Talks of secession

But there were other issues related to minorities to be settled. In the northeast, the Somali population was in open revolt. A 1962 survey had found that 85 percent of Somalis preferred to join Somalia. However, in March 1963, Duncan Sandys, the Colonial Secretary, under pressure from Kenyan ministers, supported a Kenyan future for them. This sparked mass protests, an election boycott, calls for armed secession and attacks on government facilities. By November, the so-called Shifta war was raging, with audacious attacks by rebels armed and trained by Somalia.

In Nairobi, Mboya pushed an amendment to the National Flag, Emblems and Names Act to outlaw the display of flags purporting to represent Kenya or a part thereof. This was meant to stop the Somalis flying the Somalia flag in the Northern Frontier District. But it also had other targets.

At the third and final Lancaster House Constitutional Conference, held between late September and mid-October 1963, tensions were so high that KADU leaders Ngala and Daniel arap Moi, who had been elected President of the Rift Valley Region, threatened to secede from Kenya, with Moi releasing a partition map and threatening a unilateral declaration of independence. (Again, sound familiar?) There were even suspicions of an alliance with the Somalis in the NFD, which were fueled by a cable from Jean Seroney, at the London talks, to Moi: “Dishonourable betrayal of majimbo agreement by Britishers. Alert Kalenjin and region and Kadu to expect and prepare for worst. Partition and operation Somalia only hope.”

Mboya’s motion was thus not just aimed at the Somalis; the threats of secession by KADU regions had to be put down and one way was to deny them the right to fly flags purporting to represent an autonomous, or even independent, part of Kenya. Local councils, though, like the Nairobi City Council, were allowed to have their own flags.

There would be more drama surrounding the flag on independence day. The symbolism of lowering the Union Jack at midnight right before the Kenyan flag went up was profoundly discomfitting to the British. They determined that their flag would not be raised for the event after it had been lowered, as was customary, at 6pm. Kenyatta, who by now was their reliable lackey, was happy to go with it but when he presented the plan to the Cabinet, it was shot down, largely thanks to Mboya. So another plan was hatched with Arthur Horner, the former Permanent Secretary in the Ministry of Works and then the head of the Independence Celebrations Directorate (the body charged with organising the event), who secretly ordered to put out the lights as the British standard came down and switch them back on as the Kenyan flag was raised. It was a ploy the Brits had pulled before, in both Uganda and Tanganyika.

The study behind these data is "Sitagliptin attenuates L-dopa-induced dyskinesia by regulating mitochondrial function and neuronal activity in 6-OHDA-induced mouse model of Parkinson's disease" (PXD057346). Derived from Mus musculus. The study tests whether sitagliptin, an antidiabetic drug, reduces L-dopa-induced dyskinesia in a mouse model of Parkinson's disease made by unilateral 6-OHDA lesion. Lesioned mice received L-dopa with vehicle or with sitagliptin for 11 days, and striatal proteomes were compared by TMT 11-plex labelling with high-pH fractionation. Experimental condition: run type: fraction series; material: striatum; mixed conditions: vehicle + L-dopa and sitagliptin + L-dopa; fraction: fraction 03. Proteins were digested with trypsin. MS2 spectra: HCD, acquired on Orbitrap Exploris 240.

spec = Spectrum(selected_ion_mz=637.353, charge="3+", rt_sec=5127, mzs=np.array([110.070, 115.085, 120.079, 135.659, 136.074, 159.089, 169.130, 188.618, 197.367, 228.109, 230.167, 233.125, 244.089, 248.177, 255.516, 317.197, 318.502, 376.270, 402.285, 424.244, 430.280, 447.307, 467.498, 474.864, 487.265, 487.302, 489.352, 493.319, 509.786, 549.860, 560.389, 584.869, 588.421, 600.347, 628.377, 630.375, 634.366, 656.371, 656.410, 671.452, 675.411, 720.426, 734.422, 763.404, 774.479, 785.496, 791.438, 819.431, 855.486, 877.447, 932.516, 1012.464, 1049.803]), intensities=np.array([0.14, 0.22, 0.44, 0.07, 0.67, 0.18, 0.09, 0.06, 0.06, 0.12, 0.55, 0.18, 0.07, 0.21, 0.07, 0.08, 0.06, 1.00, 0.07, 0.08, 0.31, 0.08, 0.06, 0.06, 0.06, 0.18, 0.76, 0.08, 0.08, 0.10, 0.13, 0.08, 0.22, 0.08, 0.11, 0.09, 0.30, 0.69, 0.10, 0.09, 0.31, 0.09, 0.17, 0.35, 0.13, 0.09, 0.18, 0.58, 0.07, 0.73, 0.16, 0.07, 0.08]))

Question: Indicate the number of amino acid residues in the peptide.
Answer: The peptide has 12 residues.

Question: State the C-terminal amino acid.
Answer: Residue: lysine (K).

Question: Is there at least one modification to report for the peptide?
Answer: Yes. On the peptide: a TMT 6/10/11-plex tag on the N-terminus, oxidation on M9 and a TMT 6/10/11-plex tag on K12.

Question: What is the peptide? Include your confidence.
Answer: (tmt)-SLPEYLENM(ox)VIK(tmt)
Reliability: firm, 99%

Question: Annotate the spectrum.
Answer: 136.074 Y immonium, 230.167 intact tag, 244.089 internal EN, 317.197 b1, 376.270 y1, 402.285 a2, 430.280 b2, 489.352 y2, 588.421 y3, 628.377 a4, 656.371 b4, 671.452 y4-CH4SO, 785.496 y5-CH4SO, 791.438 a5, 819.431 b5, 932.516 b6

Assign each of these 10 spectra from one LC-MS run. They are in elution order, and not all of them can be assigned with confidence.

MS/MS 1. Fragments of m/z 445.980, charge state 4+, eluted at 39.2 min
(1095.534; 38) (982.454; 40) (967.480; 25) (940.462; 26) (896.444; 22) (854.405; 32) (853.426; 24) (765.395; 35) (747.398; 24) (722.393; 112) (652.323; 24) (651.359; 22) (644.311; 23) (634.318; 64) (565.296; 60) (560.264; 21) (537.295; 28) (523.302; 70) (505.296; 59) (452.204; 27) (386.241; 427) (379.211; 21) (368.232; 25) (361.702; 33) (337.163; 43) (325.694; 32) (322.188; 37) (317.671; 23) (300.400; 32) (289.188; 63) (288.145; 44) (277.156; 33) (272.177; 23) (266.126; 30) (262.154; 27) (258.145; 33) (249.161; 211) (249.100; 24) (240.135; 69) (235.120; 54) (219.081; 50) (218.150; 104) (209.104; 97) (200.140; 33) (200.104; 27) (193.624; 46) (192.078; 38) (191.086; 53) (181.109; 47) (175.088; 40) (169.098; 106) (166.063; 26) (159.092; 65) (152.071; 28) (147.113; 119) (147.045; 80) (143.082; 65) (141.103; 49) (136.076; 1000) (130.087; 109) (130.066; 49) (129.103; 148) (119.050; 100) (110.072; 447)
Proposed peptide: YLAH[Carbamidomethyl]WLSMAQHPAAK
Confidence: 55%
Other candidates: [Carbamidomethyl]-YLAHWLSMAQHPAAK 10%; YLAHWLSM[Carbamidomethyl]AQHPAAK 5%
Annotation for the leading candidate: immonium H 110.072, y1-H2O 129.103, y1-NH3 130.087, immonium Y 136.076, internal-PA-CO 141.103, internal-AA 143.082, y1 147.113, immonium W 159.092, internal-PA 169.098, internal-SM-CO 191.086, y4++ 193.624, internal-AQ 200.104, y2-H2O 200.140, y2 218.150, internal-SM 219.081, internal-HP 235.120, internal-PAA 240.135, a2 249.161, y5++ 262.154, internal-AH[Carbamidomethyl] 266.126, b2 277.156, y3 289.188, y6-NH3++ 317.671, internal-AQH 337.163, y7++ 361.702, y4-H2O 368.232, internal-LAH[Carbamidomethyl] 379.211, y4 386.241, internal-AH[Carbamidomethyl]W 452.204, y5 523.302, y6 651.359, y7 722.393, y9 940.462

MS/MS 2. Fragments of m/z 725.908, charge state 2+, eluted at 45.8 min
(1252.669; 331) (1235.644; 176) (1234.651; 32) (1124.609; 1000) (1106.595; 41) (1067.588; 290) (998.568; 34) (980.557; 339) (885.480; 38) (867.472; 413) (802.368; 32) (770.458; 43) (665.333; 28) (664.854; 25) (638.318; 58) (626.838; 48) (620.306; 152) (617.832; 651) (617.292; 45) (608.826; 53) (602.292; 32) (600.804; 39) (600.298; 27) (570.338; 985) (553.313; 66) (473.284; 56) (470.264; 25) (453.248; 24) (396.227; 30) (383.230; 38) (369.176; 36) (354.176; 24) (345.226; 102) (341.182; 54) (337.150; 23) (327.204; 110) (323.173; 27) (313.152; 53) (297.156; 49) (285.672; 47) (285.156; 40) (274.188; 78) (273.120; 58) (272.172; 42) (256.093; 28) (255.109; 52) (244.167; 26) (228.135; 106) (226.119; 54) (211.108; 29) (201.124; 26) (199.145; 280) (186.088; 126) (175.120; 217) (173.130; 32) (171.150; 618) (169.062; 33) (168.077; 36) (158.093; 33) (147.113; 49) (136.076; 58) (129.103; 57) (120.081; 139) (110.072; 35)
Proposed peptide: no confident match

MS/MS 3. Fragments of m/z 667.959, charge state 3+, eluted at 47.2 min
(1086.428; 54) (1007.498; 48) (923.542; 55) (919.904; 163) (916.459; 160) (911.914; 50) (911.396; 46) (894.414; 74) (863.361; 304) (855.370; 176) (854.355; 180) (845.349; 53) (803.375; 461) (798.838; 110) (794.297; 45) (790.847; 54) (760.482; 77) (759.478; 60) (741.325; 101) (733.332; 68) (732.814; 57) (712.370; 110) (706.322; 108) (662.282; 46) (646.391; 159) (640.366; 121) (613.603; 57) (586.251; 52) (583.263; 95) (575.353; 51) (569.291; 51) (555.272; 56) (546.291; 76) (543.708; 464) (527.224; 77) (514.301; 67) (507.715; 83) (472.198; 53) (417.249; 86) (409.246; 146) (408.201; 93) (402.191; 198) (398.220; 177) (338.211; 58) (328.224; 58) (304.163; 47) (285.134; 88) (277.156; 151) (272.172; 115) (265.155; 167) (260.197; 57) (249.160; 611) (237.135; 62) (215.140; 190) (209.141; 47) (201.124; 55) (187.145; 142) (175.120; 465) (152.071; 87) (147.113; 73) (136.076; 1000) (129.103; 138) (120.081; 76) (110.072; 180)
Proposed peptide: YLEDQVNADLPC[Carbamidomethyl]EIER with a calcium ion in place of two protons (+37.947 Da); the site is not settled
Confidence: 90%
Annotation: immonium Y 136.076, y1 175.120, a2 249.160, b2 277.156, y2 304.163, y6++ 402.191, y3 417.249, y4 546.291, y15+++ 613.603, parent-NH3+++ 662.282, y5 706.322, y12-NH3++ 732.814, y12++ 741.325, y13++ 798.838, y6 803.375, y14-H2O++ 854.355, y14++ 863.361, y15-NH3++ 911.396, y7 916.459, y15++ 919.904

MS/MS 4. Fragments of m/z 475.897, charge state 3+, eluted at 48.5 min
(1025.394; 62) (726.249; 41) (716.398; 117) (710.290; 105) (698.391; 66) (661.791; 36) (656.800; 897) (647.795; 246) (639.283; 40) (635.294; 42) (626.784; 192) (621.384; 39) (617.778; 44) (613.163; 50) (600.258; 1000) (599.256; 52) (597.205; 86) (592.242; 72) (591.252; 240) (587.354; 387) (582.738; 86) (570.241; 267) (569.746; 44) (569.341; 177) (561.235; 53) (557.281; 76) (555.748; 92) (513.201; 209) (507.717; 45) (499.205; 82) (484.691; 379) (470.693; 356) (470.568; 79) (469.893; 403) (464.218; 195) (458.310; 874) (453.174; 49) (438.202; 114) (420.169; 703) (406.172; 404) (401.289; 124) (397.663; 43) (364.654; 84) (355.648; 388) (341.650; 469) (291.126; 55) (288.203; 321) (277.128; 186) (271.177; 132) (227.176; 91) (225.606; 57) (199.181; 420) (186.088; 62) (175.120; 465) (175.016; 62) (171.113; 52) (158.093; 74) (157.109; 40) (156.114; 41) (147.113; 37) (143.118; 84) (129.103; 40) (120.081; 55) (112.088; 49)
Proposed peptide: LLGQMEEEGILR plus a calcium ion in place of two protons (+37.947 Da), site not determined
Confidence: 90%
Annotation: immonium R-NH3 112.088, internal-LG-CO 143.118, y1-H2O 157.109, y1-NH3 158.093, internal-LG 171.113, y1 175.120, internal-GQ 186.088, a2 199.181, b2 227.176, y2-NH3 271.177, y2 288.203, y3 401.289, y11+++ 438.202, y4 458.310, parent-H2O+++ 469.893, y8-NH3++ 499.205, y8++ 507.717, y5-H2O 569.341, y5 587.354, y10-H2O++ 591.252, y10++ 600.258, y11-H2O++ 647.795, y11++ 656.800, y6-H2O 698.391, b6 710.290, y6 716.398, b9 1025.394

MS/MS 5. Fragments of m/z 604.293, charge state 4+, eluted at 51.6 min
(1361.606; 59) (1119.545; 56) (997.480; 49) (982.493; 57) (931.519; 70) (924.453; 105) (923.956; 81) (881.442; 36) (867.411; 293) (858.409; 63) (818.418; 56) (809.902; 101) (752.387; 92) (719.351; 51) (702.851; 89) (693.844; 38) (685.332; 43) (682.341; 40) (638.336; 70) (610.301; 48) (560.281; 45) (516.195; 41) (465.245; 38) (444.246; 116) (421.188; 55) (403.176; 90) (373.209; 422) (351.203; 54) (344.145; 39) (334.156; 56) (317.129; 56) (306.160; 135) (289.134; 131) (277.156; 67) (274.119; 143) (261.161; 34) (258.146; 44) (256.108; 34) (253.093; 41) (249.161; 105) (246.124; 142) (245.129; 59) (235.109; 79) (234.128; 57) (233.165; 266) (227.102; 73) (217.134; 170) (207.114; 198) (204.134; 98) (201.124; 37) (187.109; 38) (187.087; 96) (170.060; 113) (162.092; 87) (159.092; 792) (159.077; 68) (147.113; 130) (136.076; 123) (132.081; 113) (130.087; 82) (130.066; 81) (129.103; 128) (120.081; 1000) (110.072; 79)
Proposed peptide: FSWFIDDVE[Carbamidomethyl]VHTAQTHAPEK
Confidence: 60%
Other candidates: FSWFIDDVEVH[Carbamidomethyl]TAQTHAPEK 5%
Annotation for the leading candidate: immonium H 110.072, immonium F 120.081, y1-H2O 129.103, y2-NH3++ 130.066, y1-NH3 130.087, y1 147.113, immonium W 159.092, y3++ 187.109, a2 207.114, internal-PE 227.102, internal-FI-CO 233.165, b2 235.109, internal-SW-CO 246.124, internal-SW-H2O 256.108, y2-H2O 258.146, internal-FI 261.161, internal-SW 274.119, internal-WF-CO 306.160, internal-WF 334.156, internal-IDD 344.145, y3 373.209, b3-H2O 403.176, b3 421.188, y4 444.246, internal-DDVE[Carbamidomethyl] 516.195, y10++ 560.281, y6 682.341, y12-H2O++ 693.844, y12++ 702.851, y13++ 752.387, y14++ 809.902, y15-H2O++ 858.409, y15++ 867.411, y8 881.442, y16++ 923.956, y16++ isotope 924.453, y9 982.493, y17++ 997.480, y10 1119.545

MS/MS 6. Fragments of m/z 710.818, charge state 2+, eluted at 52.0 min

On 30th July, just a few days after the national flag had been introduced, Kenyatta had given a ministerial statement on the independence day celebrations in which he bemoaned the people’s penchant to fly party flags wherever and whenever they desired, declaring it illegal. The national flag, he declared, would only be flown by “Cabinet Ministers and other authorised persons” and its reproduction, along with that of Kenyatta’s own portrait, would be strictly controlled. In this way, under the guise of honouring it, the flag was shielded from the masses and reserved for the glorification of the ruling elite. The flag, and the state it stood for, became the property of a few, not of all Kenyans.

After independence, this “protection” of the flag from the people, who were deemed too unclean to handle it, continued with frequent debates in Parliament about who could and who couldn’t fly it. Under Jomo Kenyatta’s successors, the law and the policy has remained largely unchallenged.

Reclaiming the flag

But the last two decades have seen the beginnings of a popular movement to claim the Kenyan flag. It has become ever more present in Kenyans’ lives – from activists like Njonjo Mue, who in 2004 scaled the walls of Parliament and ripped the flag off a cabinet minister’s car as a way of demonstrating the government’s loss of moral authority to govern, and who more recently has been charged with flying the flag on his own car, to the many Kenyans brandishing it during public rallies and sporting events (it even famously made an appearance at the World Cup) it seems that, as Kenyatta feared 55 years ago, “every Tom, Dick and Harry” is flying it. He must be turning in his mausoleum. Good.

After independence, this “protection” of the flag from the people, who were deemed too unclean to handle it, continued with frequent debates in Parliament about who could and who couldn’t fly it. Under Jomo Kenyatta’s successors, the law and the policy has remained largely unchallenged.

However, besides reclaiming the use of the flag, Kenyans need to also consider what it means today. If it is not to be a tool of personal aggrandisement or unthinking and enforced veneration of the state, then what should it be used for? Who or what does it represent?

In the years since independence, it has been a symbol, not of Kenyans and their struggles against oppression, but of Kenya and the power it continues to be wielded against them. The rituals associated with the flag and other symbols such as the national anthem, both reinforce and, paradoxically, disguise this. It is clear in the common statement that “Kenya is greater than any one of us” which at once distinguishes Kenya from Kenyans while also proclaiming the myth that the state is something more than a largely self-serving political arrangement between elites competing for power and prestige. Kenya, we are rather told, is a divinely-ordained an eternally established ordering of Kenyans to which we all owe allegiance and subservience. It recalls a time in my childhood when I was informed that suicide was illegal because it deprived the state of taxes, as if Kenyans were made for Kenya and not the other way around.